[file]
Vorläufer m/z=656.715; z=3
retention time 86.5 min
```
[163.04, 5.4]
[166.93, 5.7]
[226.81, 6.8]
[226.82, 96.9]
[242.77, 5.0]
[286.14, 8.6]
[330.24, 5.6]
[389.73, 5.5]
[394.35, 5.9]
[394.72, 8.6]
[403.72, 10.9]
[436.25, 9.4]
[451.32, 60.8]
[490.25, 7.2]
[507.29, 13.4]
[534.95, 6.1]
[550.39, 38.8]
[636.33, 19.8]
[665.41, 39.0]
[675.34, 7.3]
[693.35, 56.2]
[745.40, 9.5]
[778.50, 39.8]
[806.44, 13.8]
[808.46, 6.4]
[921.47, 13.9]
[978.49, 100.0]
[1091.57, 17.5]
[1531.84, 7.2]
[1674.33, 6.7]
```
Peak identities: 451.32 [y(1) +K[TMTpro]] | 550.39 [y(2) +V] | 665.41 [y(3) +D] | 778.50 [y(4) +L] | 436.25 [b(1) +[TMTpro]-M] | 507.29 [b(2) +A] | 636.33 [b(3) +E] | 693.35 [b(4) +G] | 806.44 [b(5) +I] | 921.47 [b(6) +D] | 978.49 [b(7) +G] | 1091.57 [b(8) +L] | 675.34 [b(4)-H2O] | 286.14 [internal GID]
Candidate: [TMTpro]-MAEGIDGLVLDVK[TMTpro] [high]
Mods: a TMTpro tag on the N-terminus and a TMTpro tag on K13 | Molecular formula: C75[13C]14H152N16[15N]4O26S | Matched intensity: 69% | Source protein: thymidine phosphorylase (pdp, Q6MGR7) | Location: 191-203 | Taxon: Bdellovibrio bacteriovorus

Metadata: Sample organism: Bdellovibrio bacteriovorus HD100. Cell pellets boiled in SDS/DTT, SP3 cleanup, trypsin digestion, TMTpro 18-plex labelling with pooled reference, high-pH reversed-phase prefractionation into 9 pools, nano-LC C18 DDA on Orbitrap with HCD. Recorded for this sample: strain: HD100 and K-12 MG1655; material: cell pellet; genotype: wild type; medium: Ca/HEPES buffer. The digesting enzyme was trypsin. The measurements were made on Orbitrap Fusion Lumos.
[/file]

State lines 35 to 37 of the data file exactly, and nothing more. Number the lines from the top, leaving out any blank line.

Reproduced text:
Peak identities: 451.32 [y(1) +K[TMTpro]] | 550.39 [y(2) +V] | 665.41 [y(3) +D] | 778.50 [y(4) +L] | 436.25 [b(1) +[TMTpro]-M] | 507.29 [b(2) +A] | 636.33 [b(3) +E] | 693.35 [b(4) +G] | 806.44 [b(5) +I] | 921.47 [b(6) +D] | 978.49 [b(7) +G] | 1091.57 [b(8) +L] | 675.34 [b(4)-H2O] | 286.14 [internal GID]
Candidate: [TMTpro]-MAEGIDGLVLDVK[TMTpro] [high]
Mods: a TMTpro tag on the N-terminus and a TMTpro tag on K13 | Molecular formula: C75[13C]14H152N16[15N]4O26S | Matched intensity: 69% | Source protein: thymidine phosphorylase (pdp, Q6MGR7) | Location: 191-203 | Taxon: Bdellovibrio bacteriovorus